In the Guard turn, the Manticore wisely withdrew from combat. The Veterans, undaunted by the recent demise of the Scions in front of them, moved up, letting the Lord Commissar behind them grab the relic (at the time I wasn’t sure if characters could grab the relic or not). Everything else stayed and took aim.

In the psychic phase, the Primaris Psyker once again cast Psychic Barrier on the Veterans, before Smiting he Kabalite Raider, freeming two wounds off of it and leaving it teetering on one. In the shooting phase, one Chimera tried to finish the Raider off, but its shots bounced off of the night shield. It was down to the Leman Russ, since the Raider was the only thing it could draw line sight to, and the big tanks inflicted half a dozen or so battle cannon hits on the Raider and brought it crashing to the ground, forcing the Kabalites to bail out on top of the causeway.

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Further in the backfield, the Veterans turned their guns on the Mandrakes threatening the Manticore, and managed to gun down three of them despite their shadowy forms. The Servitors, meanwhile, fired across the chasm at the smaller unit of Kabalites and managed to blast down two of them. Last but not least, the other Chimera trained its guns on the incoming Wracks and fired, managing to kill one of the freakish things.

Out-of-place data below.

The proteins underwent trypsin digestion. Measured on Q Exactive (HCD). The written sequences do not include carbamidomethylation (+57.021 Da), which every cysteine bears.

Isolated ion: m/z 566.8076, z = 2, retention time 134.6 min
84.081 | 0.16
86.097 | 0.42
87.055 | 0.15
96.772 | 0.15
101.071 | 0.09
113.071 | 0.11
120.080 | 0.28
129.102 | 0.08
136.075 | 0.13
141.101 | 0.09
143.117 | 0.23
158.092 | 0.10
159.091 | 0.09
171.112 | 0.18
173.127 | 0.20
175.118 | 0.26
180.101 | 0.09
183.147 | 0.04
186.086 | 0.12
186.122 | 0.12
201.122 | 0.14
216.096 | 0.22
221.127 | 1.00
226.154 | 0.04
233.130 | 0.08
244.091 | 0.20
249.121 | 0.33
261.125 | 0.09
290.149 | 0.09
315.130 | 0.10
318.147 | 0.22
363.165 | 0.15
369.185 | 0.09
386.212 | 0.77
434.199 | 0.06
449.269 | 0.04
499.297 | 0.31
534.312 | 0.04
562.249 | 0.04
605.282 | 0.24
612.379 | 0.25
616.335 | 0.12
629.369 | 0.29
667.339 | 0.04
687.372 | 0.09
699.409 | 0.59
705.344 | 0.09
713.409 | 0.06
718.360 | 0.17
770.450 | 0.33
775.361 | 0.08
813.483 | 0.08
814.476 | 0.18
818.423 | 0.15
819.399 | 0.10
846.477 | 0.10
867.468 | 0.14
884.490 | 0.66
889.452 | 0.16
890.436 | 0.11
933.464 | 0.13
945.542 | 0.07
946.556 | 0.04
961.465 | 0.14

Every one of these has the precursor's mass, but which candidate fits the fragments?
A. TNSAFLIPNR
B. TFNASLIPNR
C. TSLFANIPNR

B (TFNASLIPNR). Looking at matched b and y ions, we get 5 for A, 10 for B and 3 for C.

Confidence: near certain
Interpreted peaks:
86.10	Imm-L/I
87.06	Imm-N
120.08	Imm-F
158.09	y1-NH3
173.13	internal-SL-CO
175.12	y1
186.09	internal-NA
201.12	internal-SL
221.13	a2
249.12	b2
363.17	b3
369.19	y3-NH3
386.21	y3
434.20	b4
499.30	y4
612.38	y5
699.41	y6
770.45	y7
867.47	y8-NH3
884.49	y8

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In close combat, Stone swung out with the Blade of Conquest and killed one Wych. In response, though, the Wyches sliced down the remaining four Scions, leaving Stone fighting them on his own. In the morale phase, the Mandrakes held their nerve, but one of the Kabalites from the smaller squad ran for it.

 

In my turn, the Archon and his posse disembarked, and moon-jumped down to the floor ot the chasm to hopefully assault the Veterans, while the Wracks moved up to hopefully do the same. The Venom also dropped down, aiming to shoot the Veterans up and possibly charge them to absorb overwatch.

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The remaining Mandrakes once again moved after the Manticore, while the Ravager dropped down to the floor of the chasm as well, angling to get line of sight on the Leman Russ while the Razorwing circled around to attack it from behind. All of my Kabalites, however, stayed put, as they were in comfortable firing positions against the hapless mon-keigh squatting beneath them.

In the shooting phase, the Venom shredded three Veterans, while the Kabalites…sigh…did nothing. Again. Combined blaster fire, at least, from both squads of Kabalites and the Archon managed to do 7 wounds to the leftmost Chimera, leaving it sitting on 3. The Mandrakes flung balefire at the Manticore but failed to hurt it. Finally, the Ravager fired on the Leman Russ…and hit and wounded with all three shots! I rolled for damage, and my opponent and I both watched in stunned amazement as the Ravager did 16 wounds, wrecking the Russ in one round of shooting! This, sadly, left the poor Razorwing without anything to shoot at, given that the terrain was severely limiting its line of sight.